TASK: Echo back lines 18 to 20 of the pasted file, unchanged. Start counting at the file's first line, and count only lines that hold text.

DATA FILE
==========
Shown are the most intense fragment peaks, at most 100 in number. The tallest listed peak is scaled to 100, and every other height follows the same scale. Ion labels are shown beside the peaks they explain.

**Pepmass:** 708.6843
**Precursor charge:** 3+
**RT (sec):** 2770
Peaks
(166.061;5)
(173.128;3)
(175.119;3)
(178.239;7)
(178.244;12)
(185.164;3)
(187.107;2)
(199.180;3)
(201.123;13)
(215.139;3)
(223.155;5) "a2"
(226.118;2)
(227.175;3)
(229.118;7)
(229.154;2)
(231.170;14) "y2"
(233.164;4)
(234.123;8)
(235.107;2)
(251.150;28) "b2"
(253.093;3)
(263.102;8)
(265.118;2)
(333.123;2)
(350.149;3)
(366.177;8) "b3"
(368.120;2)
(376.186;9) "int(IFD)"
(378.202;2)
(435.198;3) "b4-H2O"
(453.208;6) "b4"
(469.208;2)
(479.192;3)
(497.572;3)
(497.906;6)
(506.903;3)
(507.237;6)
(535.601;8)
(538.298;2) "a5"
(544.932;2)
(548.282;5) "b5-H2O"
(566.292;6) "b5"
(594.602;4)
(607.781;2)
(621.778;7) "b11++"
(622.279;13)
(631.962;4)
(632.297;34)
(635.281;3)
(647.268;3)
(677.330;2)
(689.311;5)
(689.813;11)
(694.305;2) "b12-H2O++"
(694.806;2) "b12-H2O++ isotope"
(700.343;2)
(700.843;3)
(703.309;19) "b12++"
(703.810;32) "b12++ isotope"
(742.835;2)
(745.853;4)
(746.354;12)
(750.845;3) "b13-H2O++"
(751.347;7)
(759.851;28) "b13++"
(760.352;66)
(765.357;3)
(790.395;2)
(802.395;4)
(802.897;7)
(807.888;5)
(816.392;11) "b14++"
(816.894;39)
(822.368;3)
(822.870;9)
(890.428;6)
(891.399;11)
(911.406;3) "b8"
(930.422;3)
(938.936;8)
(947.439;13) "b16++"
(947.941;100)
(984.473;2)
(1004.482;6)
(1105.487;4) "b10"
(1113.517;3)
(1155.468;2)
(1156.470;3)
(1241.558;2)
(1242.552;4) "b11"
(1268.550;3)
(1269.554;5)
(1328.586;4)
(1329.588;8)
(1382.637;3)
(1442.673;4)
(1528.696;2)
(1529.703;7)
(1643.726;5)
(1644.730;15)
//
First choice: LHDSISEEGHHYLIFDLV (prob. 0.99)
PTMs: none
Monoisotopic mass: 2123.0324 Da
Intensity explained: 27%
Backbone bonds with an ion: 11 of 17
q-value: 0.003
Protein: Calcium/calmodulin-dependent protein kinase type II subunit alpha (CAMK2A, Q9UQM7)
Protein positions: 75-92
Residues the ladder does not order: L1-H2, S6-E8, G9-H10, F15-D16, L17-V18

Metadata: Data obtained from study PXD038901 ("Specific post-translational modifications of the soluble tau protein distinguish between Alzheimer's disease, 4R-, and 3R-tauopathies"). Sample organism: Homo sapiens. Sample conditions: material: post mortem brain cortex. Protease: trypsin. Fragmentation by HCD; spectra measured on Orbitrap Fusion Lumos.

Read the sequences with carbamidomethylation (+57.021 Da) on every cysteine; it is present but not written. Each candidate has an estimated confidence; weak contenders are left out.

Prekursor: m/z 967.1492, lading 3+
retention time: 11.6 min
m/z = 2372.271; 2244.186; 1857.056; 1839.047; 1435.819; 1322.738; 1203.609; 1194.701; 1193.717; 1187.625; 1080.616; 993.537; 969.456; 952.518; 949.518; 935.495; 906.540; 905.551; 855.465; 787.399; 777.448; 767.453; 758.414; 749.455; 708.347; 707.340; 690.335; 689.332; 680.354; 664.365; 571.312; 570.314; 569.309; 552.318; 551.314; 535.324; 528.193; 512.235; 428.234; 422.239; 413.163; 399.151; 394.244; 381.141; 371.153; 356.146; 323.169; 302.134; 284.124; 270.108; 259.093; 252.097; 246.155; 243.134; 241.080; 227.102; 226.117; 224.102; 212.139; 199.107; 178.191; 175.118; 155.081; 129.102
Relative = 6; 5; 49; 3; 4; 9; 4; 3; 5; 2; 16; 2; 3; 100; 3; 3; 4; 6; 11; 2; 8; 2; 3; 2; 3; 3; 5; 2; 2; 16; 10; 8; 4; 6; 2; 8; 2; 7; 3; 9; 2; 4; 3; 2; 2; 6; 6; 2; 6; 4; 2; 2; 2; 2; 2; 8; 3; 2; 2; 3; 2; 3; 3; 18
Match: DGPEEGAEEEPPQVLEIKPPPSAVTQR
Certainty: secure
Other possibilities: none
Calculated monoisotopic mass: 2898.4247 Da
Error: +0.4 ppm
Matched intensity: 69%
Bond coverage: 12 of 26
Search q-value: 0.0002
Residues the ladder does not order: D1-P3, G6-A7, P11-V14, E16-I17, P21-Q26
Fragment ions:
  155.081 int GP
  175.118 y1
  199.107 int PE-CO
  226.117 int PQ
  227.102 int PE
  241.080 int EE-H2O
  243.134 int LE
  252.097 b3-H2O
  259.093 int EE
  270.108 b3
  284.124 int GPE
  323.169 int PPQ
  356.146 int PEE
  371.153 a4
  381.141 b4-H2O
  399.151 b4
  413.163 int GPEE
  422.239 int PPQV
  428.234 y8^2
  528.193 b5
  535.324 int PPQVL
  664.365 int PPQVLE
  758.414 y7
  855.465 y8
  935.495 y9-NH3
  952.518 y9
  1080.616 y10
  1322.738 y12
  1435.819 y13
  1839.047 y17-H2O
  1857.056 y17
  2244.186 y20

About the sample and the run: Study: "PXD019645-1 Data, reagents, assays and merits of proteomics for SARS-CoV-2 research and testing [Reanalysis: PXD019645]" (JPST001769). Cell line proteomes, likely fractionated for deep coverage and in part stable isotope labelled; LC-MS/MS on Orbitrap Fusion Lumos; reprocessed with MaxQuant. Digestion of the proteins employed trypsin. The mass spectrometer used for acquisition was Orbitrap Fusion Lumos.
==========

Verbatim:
(227.175;3)
(229.118;7)
(229.154;2)